My copy of A Short Walk in Williams Park, from British author C.H.B. Kitchin (1895-1967) includes a marvelous introduction from the author’s close friend, L.P. Hartley. This is a wonderfully written essay which gives a sense of the author’s character, life and work, but since it includes some detail about the story, I recommend saving it until you’ve finished the book. Hartley acknowledges that A Short Walk in Williams Park isn’t Kitchin’s best novel, and on the surface, the story, running about 120 pages, seems simple enough, but there’s a richer vein to be tapped here–a sense of not taking life, love and the glories of nature for granted.
Francis Norton, a wealthy bachelor who’s “retired from active business,” fills his days “exploring the London parks.” He has his favourite spots, and one of those is Williams Park:
It was so unexpected-a gem in a setting of down-at-heel gentility struggling against destitution. On the whole, he liked his parks small, and shunned the wide open spaces of Hampstead Heath, Richmond Park and Wimbledon Common. It was exquisite. The officials from the curator (if there was such a person) to the men who swept up litter and dead leaves, must have been experts and enthusiasts. It had a lake (which all true parks should have), a gothick band-stand of singularly intricate beauty and a fine statue of William IV, in whose reign the park was conceived. The king’s outstretched right hand now directs one’s gaze to a neo-Georgian tea-room, built of red brick, with an enclosed garden of its own, bordered by an artificial stream that washed the feet of willows and in due season generated a display of water-loving irises, primulas and hydrangeas. The trees are noble and never too dense, though they give shade enough to those who seek shade.
On one of his excursions, Francis overhears a conversation that takes place between two people–an unhappily married man and a young woman. Circumstances occur which lead Francis to take a role in the lives of Edward Harness, a teacher who’s married out of his class, and Miranda who works as a supervisor in a large shop. The extra-marital romance is complicated by Mrs Barbara Harness’s jealousy and also her “expectations.”
While the story would seem to be about the young lovers, it’s really not; it’s about Francis, his sense of “vicarious romance” through his involvement with the couple, and also some vague sense of loss which Francis never specifies. But above all, there’s a sense of “ecstasy” as L.P. Hartley describes it–taking joy in the physical world.
He loved the moments of increasing lethargy-the astral body half emerging from the physical-when moral problems dissolve into an ethergic sensuality and even the inner mathematics of the brain transform themselves into purple and pink anemones or perfume the consciousness with hyacinths and carnations,-when a small cloud passing over the sun suggests images altogether unsorted by the optic nerve, and the quiver of a breeze against one’s hand cheers the self-doubting soul with a caress such as only a lover can give.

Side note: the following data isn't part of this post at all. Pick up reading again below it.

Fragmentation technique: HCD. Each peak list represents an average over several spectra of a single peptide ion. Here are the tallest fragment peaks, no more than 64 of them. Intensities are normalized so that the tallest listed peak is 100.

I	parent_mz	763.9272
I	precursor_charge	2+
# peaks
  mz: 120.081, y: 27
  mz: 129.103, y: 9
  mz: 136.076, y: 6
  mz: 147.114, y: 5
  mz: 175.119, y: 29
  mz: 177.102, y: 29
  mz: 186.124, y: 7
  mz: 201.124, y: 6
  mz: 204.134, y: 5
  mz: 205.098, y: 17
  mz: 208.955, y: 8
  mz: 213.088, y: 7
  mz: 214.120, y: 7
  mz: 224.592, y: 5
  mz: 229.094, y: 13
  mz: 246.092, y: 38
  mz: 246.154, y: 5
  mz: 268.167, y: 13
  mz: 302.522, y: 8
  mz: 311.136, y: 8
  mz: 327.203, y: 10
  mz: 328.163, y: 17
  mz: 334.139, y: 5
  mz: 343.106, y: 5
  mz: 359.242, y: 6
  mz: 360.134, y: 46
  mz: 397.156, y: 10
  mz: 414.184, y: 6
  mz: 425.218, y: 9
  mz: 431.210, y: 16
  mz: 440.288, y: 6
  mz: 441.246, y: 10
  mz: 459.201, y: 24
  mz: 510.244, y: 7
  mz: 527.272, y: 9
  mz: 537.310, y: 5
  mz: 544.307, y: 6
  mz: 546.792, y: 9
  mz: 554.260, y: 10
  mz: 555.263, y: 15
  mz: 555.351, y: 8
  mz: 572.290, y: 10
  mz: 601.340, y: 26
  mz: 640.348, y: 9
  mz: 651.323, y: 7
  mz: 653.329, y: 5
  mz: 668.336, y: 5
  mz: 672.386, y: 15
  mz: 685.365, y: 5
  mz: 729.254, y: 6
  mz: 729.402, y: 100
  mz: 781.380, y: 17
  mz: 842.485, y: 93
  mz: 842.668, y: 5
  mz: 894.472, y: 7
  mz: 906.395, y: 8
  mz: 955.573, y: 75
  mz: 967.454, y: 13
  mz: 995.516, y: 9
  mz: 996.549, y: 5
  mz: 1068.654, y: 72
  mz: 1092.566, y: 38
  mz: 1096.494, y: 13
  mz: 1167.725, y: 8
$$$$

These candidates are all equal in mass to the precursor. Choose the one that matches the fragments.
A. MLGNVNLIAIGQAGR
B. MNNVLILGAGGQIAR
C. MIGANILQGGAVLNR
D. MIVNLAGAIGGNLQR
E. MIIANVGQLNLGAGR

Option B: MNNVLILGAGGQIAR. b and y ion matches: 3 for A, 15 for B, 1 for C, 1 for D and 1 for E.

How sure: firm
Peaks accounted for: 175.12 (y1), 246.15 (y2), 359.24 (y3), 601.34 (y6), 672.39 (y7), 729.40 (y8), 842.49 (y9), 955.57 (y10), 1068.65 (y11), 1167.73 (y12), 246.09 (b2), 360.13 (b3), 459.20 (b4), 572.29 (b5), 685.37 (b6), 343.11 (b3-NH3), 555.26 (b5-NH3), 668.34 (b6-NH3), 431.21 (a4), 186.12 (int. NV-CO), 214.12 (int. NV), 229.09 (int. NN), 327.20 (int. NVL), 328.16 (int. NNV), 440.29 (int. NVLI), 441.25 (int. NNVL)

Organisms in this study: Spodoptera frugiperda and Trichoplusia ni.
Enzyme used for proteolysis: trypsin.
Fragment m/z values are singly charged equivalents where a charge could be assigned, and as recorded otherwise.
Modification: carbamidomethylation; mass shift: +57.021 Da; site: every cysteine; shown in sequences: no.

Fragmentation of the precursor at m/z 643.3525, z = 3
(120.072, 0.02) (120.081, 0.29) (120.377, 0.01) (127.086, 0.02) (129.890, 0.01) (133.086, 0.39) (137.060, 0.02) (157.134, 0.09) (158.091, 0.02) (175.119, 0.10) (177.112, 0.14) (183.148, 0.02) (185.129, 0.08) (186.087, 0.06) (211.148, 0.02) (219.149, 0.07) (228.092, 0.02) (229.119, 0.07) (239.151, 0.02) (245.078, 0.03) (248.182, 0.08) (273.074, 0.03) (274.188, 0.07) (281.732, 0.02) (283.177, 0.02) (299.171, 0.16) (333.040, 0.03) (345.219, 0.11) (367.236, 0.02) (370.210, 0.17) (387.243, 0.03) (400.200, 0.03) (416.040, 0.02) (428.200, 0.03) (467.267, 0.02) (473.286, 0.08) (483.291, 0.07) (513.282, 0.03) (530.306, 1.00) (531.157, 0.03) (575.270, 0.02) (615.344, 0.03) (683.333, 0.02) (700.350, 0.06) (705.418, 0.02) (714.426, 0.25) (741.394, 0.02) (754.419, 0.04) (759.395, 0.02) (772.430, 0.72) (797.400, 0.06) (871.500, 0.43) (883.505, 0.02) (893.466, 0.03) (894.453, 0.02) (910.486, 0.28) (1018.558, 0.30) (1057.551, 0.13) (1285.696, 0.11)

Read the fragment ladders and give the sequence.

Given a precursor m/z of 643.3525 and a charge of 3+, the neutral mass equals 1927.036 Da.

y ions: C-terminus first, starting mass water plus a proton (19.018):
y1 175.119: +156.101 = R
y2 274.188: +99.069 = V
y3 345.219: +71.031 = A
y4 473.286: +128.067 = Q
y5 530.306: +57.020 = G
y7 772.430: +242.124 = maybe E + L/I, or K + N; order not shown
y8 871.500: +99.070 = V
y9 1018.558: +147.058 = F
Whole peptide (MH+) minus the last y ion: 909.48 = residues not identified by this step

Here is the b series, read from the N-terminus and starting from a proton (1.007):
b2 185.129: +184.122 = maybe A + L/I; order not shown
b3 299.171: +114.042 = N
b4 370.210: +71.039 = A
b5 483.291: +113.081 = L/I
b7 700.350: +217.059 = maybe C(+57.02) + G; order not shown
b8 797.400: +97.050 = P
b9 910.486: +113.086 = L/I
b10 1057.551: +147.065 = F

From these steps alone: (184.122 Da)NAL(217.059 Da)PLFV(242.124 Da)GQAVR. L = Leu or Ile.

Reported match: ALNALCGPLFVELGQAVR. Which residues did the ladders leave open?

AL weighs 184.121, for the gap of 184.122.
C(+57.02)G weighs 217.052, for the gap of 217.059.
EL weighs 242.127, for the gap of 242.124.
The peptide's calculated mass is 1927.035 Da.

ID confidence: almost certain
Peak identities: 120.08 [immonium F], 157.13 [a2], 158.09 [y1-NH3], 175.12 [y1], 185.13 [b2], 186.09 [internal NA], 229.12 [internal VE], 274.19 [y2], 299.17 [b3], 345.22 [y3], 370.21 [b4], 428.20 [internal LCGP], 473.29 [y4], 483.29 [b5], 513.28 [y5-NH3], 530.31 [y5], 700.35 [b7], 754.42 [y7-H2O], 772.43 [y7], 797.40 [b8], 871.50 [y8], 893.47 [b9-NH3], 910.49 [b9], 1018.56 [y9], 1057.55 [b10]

This is not a perfect novel, but in spite of its flaws, the book has something that I was drawn to. You know how it is–you sometimes run across an author who’s not perfect, but you connect with the work and its themes.
I didn’t quite understand Francis’s categorization of people into pigs or birds. Pigs seemed to be an unflattering categorization–although I’m not sure it was meant to be. Hartley says that Francis acts as a “deux ex machina” in the novel, and since I can’t put it better, I’m quoting Hartley on this one. But once again, there’s a lot here under the fairly simple plot thread. Miranda adores her married lover, and while Edward is certainly handsome, he’s also weak. And then what of Barbara, who’s described as a rather common woman, a domestic tyrant, and yet when confronted, she’s not altogether unsympathetic.
Ultimately, the novel argues for appreciating what we have and not taking anything for granted. Again that hint that this is a mistake that Francis made.
He paced for a while among the lime-trees, watching them walk together down the hill-side, and when they were out of sight, turned his gaze to the deserted tea-garden and the ruffled waters of the desolate lake. And with a sadness which refused to leave him, he thought, “They have gone down the slope to the level, conventional plain. And she, who would now be in tears if he were two minutes late, will soon be saying, ‘Why can’t he be punctual?’ and moan about the spoiling of a soufflé. And when he comes in, perhaps she’ll nag him a little. But does that mean everything’s gone? Or do these rare and precious ecstasies, which give a new shape and meaning to the universe, never die, but somehow survive in themselves, leaving us the hope that some day we shall recapture them?
Francis also ruminates on the nature of love–love that grows through familiarity and habit which he sees as a fairly common thing (“mate any dog with any bitch, and let them share the same quarters, and they will become devoted –after a fashion,“) and the much rarer love that few of us are fortunate enough to find–the “love of two burning souls–two indestructible atoms of passionate desire, who have sought one another from all eternity.” There is also a hint about homosexual love in the sentence “to be safe, you must link love to procreation–the production of cannon fodder.”